WALTHAM, Mass. -- Even Brad Stevens can't help but chuckle when he hears his players refer to 32-year-old David Lee as the "old" guy on the Boston Celtics' roster. It's not a lie. Lee is the eldest player on Boston's roster by nearly four years, but he's hardly a dinosaur by NBA standards and his 38-year-old coach, who can't be referenced without a note about his own youthful status, and Lee finds great irony in the way the two are perceived.
The Celtics believe that Lee, acquired this offseason in a swap with the Golden State Warriors, can help a young and impressionable team take a step forward in large part because of his NBA experiences, particularly after winning a title last season.
"I don’t think David wants to think of himself as old, because he’s not -- he’s still a young guy in a lot of ways," said Stevens. "But I think that, any time you have guys that have seen it and been there, I think what they can share is important. And the challenge is being able to share that within what you’re doing because he’s got a transition to make with regard to learning me and learning how we’re trying to play and learning our guys that he’s playing with and everything else. I think he’ll make that transition smoothly. He’s a really bright guy. And I will encourage him to be open in communicating to all those younger guys because I think that’s important."
The Celtics are hopeful that Lee, a two-time All-Star who was averaging nearly a double-double at 18.2 points and 9.3 rebounds per game just two seasons ago, can not only provide leadership but get back to being an impactful player a season after he accepted a reduced role to aid Golden State's title hunt.
Lee moved to the Boston area a month ago to get acclimated and joined many of the team's younger players for what he playfully called the "preseason to the preseason" with daily workouts. While Boston brought back 10 total players from last season's squad that utilized a second-half surge to earn the seventh seed in the Eastern Conference, Lee has begun trying to establish himself as a veteran leader despite learning a new system.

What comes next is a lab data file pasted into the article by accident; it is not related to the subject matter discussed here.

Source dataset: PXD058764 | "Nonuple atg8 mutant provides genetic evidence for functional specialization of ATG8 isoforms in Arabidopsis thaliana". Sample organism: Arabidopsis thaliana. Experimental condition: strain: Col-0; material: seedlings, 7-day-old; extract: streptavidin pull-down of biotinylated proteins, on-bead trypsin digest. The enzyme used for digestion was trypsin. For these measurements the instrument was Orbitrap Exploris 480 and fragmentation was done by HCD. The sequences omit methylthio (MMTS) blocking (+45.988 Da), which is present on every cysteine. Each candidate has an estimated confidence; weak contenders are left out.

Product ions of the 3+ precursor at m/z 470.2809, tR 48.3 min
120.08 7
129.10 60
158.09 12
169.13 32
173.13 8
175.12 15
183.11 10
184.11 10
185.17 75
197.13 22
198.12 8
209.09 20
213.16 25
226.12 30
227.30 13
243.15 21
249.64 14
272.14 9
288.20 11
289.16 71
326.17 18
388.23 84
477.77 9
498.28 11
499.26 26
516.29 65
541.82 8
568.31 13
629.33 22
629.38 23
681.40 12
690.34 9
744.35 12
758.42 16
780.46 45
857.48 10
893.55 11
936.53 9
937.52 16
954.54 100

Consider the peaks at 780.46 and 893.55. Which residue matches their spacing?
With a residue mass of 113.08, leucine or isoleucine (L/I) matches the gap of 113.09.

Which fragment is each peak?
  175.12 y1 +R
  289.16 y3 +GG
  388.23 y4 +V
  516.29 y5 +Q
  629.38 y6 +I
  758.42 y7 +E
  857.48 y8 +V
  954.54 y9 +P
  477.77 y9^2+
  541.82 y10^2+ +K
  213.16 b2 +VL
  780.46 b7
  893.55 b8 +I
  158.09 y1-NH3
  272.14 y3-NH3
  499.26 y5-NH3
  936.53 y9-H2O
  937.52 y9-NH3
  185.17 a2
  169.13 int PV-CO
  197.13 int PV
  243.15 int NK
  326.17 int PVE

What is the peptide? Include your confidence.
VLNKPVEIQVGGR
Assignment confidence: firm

"I think, for me, it’s just about being myself," said Lee. "I’ve been in the league a long time and I’ve seen a lot of things, both good and bad. And I think that I’m a guy that, a lot of times, leads by example. I’m a hard-working guy and I think that’s something that’s good for the young guys to see, when their veterans are hard-workers, because at that point they have no choice but to fall in line and do the same. For the veteran guys, it sets the tone, both in training camp and preseason as the season goes along.
"I'm just going to be myself. I think I’m a pretty likable guy and a guy that can set a good tone by my work ethic."
The Celtics could confidently bring Lee into an already crowded frontcourt, one that also added Amir Johnson as Boston's free-agent splurge, because of the way he carried himself last season in Golden State. Lee accepted a diminished role and played behind Draymond Green while the Warriors won 67 regular-season games and, eventually, raised the Larry O'Brien trophy.